THE Government has been forced to publish its assumptions for a no-deal Brexit, including potential shortages of certain foods and medicines and a risk for public disorder.

The six-page Operation Yellowhammer file, which was leaked to a Sunday newspaper last month, was released after a vote by opposition and Tory rebels MPs on Monday.

It warned the poor would be “disproportionately affected” by food and fuel price rises and a rise in protests and public order "may absorb significant amounts of police resource".

The application of new tariffs could “severely disrupt trade” with Ireland, with some businesses forced to relocate or “trade illegally”, with the agri-food sector “hardest hit”.

It warned “disruption to key sectors and job losses are likely to result in protests and direct action with road blockages”, and said there would be a surge in the black market economy.

The document, dated August 2 and marked official sensitive, was headed “reasonable worst case planning assumptions”.

However it was headed “base scenario” when it was leaked last month, prompting claims it had been relabelled to sound less alarming, something Number 10 denied.

Shadow Brexit Secretary Sir Keir Starmer said: "These documents confirm the severe risks of a no-deal Brexit.

"It is completely irresponsible for the government to have tried to ignore these stark warnings and prevent the public from seeing the evidence.

"Boris Johnson must now admit that he has been dishonest with the British people about the consequence of a no-deal Brexit."

However the Government refused to release other material demanded by MPs on the internal discussions by Downing Street aides about suspending parliament.

Cabinet minister Michael Gove said the request to see electronic messages from Boris Johnson’s chief adviser Dominic Cummings and nine other aides had been “unprecedented, inappropriate and disproportionate” and “against basic principles of fairness”.

The Yellowhammer file, dated August 2 and marked “official sensitive”, said there could be severe disruption at UK ports, with up 50 to 85 per cent of lorries trying to cross the English Channel not ready for French customs on day one of no-deal.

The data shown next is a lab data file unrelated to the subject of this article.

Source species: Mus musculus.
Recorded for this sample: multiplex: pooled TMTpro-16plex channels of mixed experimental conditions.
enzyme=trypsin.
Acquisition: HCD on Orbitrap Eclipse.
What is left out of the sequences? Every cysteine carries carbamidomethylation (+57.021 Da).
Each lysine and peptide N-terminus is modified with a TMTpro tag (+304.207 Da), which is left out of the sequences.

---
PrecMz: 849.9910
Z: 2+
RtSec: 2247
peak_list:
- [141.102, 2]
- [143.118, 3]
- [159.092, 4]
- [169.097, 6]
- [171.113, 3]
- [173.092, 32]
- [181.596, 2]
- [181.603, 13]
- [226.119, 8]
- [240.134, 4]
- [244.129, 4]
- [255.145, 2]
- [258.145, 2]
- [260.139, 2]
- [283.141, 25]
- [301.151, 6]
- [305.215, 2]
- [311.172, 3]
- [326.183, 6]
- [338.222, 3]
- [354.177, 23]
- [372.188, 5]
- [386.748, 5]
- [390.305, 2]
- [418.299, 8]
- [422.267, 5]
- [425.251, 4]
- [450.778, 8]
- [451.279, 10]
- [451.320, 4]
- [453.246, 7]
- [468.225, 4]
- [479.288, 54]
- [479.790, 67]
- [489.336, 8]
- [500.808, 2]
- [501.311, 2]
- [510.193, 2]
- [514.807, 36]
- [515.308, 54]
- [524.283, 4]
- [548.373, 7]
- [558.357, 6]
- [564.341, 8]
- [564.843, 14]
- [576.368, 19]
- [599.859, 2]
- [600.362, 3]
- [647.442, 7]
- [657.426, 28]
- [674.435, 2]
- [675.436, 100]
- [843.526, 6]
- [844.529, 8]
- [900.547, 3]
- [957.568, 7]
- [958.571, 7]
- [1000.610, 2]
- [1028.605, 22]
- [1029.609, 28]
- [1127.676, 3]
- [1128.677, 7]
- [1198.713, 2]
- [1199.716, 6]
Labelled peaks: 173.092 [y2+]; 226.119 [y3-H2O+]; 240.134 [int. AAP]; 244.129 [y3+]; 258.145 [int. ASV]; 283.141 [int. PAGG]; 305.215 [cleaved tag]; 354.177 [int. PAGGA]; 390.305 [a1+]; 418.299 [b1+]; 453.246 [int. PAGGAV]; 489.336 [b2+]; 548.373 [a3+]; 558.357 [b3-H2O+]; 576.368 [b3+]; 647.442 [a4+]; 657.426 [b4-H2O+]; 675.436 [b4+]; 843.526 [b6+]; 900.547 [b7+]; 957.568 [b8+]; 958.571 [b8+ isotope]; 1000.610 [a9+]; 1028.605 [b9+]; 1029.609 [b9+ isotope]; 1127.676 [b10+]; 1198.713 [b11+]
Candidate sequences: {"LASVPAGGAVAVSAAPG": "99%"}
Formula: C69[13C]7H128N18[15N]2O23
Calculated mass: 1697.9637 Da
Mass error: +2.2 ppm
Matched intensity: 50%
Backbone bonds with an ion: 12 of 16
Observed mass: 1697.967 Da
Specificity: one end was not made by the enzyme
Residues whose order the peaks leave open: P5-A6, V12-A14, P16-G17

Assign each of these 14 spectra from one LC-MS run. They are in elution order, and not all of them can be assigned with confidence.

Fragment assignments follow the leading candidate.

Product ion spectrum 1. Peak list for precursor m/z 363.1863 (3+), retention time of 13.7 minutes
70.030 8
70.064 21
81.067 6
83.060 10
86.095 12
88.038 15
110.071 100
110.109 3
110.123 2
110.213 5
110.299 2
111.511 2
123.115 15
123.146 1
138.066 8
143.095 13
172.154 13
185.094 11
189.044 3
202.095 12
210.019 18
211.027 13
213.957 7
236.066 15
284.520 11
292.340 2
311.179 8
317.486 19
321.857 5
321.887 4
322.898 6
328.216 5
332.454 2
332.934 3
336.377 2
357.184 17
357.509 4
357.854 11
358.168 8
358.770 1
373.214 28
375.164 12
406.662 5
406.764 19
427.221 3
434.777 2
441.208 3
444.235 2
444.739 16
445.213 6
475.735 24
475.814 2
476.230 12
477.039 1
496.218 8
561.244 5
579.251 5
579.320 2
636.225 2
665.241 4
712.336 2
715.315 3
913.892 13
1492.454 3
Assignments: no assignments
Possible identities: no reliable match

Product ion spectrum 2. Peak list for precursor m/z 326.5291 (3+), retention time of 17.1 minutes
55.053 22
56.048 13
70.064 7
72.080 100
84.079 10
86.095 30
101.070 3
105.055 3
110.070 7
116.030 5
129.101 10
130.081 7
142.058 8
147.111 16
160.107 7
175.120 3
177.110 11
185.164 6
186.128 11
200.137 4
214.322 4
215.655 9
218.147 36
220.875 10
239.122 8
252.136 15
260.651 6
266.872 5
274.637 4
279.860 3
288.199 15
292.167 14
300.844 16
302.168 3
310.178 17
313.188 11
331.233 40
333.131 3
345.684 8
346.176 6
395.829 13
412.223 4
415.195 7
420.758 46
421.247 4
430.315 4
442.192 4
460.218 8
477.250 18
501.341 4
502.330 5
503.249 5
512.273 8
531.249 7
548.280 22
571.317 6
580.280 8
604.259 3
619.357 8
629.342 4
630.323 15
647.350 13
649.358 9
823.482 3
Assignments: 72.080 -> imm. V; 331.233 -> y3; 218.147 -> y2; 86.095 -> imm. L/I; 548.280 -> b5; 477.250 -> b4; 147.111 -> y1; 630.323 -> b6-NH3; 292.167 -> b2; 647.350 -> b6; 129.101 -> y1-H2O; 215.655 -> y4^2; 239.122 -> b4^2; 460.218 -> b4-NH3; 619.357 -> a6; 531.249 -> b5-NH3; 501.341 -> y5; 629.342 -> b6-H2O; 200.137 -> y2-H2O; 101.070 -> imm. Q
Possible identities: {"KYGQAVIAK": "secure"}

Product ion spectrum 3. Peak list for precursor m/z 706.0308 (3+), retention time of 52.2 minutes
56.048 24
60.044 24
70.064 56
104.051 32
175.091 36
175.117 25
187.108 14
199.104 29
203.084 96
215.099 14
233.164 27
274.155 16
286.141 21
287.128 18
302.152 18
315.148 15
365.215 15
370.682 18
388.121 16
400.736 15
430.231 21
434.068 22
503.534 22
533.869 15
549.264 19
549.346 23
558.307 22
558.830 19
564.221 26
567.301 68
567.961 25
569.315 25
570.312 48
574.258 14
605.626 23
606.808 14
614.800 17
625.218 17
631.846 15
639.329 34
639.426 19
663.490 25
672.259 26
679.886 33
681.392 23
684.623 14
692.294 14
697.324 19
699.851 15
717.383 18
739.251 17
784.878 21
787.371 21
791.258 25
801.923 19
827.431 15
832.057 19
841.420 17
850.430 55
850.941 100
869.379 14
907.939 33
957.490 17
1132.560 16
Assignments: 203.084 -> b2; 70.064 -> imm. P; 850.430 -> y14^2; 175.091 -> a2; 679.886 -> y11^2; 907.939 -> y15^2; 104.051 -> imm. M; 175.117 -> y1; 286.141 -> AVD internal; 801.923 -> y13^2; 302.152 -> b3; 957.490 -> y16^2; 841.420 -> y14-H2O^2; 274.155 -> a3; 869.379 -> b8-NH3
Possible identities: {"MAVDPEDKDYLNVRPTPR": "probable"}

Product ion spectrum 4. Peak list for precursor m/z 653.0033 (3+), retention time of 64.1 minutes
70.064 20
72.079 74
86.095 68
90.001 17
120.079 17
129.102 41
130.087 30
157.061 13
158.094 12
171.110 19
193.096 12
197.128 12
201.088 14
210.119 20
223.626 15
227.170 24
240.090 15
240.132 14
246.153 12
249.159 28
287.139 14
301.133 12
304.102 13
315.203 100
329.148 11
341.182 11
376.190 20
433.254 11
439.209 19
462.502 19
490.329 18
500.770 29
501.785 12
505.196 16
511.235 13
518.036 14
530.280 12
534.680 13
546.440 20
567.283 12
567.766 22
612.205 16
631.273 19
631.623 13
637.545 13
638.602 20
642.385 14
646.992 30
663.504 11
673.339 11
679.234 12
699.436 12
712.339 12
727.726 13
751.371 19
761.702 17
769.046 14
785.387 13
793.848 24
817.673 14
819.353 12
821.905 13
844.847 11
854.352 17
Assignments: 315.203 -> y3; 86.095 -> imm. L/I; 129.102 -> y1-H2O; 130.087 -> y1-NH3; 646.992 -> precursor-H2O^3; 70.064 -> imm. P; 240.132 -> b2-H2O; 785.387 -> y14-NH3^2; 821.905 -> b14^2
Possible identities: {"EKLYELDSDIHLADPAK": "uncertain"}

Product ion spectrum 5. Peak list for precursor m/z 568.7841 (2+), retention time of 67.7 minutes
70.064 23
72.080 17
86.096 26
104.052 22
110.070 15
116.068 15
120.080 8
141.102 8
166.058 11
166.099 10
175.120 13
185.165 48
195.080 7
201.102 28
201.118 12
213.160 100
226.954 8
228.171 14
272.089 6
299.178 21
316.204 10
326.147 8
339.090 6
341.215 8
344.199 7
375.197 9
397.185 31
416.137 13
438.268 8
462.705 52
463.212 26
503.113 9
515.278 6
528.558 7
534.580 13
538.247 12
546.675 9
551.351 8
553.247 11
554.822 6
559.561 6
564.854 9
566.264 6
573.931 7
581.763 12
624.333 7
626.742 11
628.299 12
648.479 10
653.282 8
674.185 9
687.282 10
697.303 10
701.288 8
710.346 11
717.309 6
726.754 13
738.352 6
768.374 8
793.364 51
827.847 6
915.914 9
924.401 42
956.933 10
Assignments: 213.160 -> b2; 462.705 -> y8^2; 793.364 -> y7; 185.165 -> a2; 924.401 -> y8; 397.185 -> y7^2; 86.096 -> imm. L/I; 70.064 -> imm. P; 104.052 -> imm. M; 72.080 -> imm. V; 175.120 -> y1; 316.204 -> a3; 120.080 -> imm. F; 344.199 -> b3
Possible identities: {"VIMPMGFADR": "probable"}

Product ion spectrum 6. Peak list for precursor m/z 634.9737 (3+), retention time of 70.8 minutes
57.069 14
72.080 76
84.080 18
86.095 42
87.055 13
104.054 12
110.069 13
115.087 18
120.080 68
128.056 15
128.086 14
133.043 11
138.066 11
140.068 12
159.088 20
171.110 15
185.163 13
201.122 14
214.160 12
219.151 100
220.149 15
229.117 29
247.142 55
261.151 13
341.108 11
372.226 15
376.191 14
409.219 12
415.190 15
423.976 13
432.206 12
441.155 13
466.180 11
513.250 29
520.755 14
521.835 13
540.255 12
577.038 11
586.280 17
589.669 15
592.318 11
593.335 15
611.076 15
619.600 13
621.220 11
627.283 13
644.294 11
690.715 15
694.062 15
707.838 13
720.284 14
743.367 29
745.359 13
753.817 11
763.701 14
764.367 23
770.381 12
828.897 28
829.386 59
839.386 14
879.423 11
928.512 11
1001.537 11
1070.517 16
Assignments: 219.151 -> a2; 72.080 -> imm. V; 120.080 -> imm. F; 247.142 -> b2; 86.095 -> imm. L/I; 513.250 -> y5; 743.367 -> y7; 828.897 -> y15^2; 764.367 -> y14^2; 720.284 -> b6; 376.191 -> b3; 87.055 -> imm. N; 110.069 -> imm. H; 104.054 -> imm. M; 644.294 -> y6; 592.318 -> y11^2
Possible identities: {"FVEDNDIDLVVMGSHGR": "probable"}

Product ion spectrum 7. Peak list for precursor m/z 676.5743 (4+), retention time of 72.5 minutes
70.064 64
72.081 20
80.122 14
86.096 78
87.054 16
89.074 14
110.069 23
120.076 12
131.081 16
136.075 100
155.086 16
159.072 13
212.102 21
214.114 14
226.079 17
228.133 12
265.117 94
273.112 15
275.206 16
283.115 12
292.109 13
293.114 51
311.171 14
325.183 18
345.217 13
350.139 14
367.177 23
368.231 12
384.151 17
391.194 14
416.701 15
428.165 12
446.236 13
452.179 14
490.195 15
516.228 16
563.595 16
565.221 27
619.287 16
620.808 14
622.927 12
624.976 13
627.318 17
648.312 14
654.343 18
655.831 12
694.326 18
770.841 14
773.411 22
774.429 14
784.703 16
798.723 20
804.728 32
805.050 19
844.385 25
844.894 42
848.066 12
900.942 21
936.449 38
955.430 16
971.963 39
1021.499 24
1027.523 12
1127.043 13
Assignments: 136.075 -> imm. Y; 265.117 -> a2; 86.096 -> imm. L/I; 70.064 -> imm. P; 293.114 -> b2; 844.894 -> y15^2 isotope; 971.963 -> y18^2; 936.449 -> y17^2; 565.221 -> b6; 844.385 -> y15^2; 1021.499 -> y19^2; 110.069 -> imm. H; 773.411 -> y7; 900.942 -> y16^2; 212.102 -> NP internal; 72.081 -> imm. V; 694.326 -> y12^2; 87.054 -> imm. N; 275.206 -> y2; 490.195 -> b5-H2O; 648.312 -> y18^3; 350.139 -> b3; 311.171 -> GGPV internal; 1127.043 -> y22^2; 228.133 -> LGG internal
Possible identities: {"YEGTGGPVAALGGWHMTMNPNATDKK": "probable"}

Lack of trader readiness could reduce traffic flow to 40-60% of current levels in a day, with the disruption possibly lasting three months before improving to 50-70% of current flow.

In said that in a worst case scenario, HGVs could face delays of 1.5 to 2.5 days before being able to cross the border.

With three-quarters of medicines imported across the Channel, the disruption at the ports, unless mitigated, “will have an impact on the supply of medicines and medical supplies”.

It said “certain types of fresh food supply will decrease”,with key ingredients, chemicals and packaging possibly in shorter supply.

Because of increased demand in the run-up to Christmas, and the end of the UK growing season, the government “will not be able to fully anticipate all potential impacts”.

Worse, “there is a risk that panic buying will cause or exacerbate food supply disruption.”

It also said there would be difficulty stopping foreign fishing vessels entering UK waters illegal on day one causing “anger and frustration” in the UK fleet.

It warned of possible rises in smuggling, illegal migration, disorder and criminality as result of the tensions, including “violent disputes or blockading of ports”.

It also said rising inflation and staff shortages could lead to “provider failure” in an already stretched social care sector.

One of the 20 paragraphs in the file was blacked out.

Yellowhammer also warned of possible disruption to the sharing of law enforcement data with the EU, disruption of cross-border UK financial services

Shadow Scotland minister Paul Sweeney said the government’s response to MPs’ demand had been “perfunctory and insufficient” and “contemptuous of the will of Parliament”.